Recruitment – Not Just a Boys’ Club

Saragossa

Recruitment – Not Just a Boys’ Club

Ruby Mulvaney, Recruitment Consultant

I was the first female to join Saragossa as a recruitment consultant. The first thing my mum said when I told her where I was going was ‘it’ll be a really ‘laddy’ environment’ followed by ‘are you sure you’re up for that?’.

I completely ignored her. My greatest strength is my judgement and gut instinct, so despite the male-heavy environment I had witnessed in my interviews, I was ready to take it on and give these boys a run for their money because I had a good feeling about it.

Fast forward to the 12 months after my first placement, and I am now looking at my second promotion. I could not be happier with the progress I have made, entirely from my own genuine hard work and dedication.

Habits or behaviours that are/were traditionally perceived as ‘girly’ throughout school – like being highly organised and making over the top or extra-detailed notes on everything— are now the traits to which I attribute  most of my success.

I believe that women, as a collective, have only recently stopped being paranoid about words like ‘bossy’, ‘nagging’, ‘needy’ and ‘weak’ and are now understanding that they are capable of ‘leading’, ‘managing’ and ‘diligence’ with a different kind of strength. Even a decade ago we were more careful to not step on people’s toes, to accept our glass ceiling and be interrupted and shut out of important decisions.

I occasionally enjoy a cigar and a Glenlivet on the rocks, I’m not a ball of tears if you punch me in the crotch and – to top it off — I look damn good in a suit. This is my boys’ club now.

Leah Walters, Recruitment Consultant

Joining Saragossa, I was the most polar opposite to all of the boys.  I am your typical girly girl – I grew up in the countryside, went to a traditional girl’s school where we had etiquette and ballroom dancing lessons and were taught ‘we were equal but opposite’ from a young age.

The lessons I learned in school – which may be seen as frivolous or out-dated – have given me the confidence to deal with all the challenges this industry throws at me. I can keep my cool and smile while someone is being out of order. I can enchant in client meetings over dinner. And I can throw myself in the deep end at networking events – without spilling my drink.

I am not afraid to admit that I have characteristics I used to think were weaknesses, which are actually what make me good at my job now. I am a natural process follower, I am hyper organised and talk far too much – however in this role they are what make you successful.

Naturally I am a trusting person, I always try to see the best in people and although this is a good trait it has been the hardest quality to overcome in this role.

In this industry the culture can be full of sharks, but I like to be a puffer fish instead. I have stepped out of my comfort zone and although I haven’t reached my goal yet, I believe I have achieved the most considering where I came from.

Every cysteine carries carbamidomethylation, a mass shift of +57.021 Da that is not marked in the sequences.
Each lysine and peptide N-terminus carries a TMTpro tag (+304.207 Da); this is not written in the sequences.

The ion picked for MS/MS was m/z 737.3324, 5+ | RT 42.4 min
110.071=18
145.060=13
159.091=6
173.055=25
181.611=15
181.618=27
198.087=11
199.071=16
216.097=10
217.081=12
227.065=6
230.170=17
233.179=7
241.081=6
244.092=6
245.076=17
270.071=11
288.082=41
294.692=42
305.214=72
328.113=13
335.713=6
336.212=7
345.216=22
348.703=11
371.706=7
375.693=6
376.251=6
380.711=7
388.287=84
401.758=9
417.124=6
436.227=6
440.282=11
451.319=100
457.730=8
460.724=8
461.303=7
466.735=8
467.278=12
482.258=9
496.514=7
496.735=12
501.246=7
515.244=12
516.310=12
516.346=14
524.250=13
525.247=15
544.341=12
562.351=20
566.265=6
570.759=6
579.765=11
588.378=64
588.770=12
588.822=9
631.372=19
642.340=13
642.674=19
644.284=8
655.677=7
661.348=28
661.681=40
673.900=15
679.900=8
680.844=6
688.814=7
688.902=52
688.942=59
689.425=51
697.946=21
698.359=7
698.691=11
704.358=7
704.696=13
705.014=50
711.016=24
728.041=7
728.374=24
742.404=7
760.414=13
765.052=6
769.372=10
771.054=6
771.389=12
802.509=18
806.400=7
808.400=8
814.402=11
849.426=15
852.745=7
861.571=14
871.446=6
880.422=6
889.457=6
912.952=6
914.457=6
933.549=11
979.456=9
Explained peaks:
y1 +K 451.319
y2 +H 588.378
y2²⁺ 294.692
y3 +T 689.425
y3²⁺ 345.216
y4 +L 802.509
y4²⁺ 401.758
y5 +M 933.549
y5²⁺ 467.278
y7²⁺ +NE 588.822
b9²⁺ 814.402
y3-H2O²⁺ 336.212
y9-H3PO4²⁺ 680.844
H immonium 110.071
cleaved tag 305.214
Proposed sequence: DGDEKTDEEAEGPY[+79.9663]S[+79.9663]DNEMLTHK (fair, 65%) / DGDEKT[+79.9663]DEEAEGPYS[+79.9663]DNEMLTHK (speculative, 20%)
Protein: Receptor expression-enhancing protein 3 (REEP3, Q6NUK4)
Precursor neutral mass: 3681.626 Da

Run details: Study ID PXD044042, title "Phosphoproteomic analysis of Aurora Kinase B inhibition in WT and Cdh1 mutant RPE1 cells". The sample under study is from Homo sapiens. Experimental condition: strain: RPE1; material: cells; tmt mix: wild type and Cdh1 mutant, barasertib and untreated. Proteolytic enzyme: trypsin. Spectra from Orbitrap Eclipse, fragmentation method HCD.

Rebecca Cawley-Hassall, Head of Finance

I admit that before I came to work for a recruitment company, I assumed the air would be filled with the sounds of ‘love’, ‘darling’ and the odd bit of Sid James-esque sexism.

I took the plunge anyway (go big or go home and all that). And, yeah – I’m pretty happy I did.

There’s no sexism, no female-hating, no bottom-pinching – just a lot of lovely men and some equally lovely women. 

Yes, the air can be a bit testosterone-charged and at the end of the week I struggle to wash the smell of ‘men’ out of my hair.

Yes, there is a lot of talk about ball games and ‘ball games’ – but once you get past that what you’re left with is a group of jolly nice human beings, all trying to do the best they can in an industry which is at its best unforgiving and at its worst goddamn soul-destroying (I say this with an outsider’s perspective). 

You need some serious life skills to achieve in recruitment – you need confidence, resilience and a desire to succeed. Do women lack these qualities? Hell no, in fact there are some studies that show women to be the more resilient sex (but I’m saving that tidbit for my Saragossa Zombie Apocalypse blog post).

Just like we need more women in tech, financial services and CEO positions, we need more women in recruitment, and not just in support roles or softer recruitment specialities either.

Which means we need to make recruitment as a whole more female-friendly – no more quota-filling, token hires, and no more jokes about the female sidekick attending a client meeting. And for the love of God, stop calling us ‘birds’!

Joanne Knight, Office Manager

I’ve worked with different recruitment firms for the past 20 years. Some of these have been male dominated, some female dominated.

One of my first roles was with a large IT recruitment consultancy. There was a mixture of male and females there – maybe a 60:40 split. I never felt outgunned by the guys in the office – in fact it was a great environment. Busy, vibrant, energetic, fun – it was exactly what I wanted to get me up and out of bed in the mornings.  

What I did notice was that some of the men were often surprised by how successful the women were, especially when there was a female name on top of the leaderboard – which happened quite often! It’s definitely a hard working environment to be in, and male or female you really have to prove your worth. 

As a woman, presently working in the IT recruitment sector in a mostly male office, although I would love more women to join us, I do feel very comfortable in my surroundings.  On the whole, it’s not about whether I work with a man or a woman, it’s whether I work with people who have respect for one another, that enjoy their job and believe in themselves.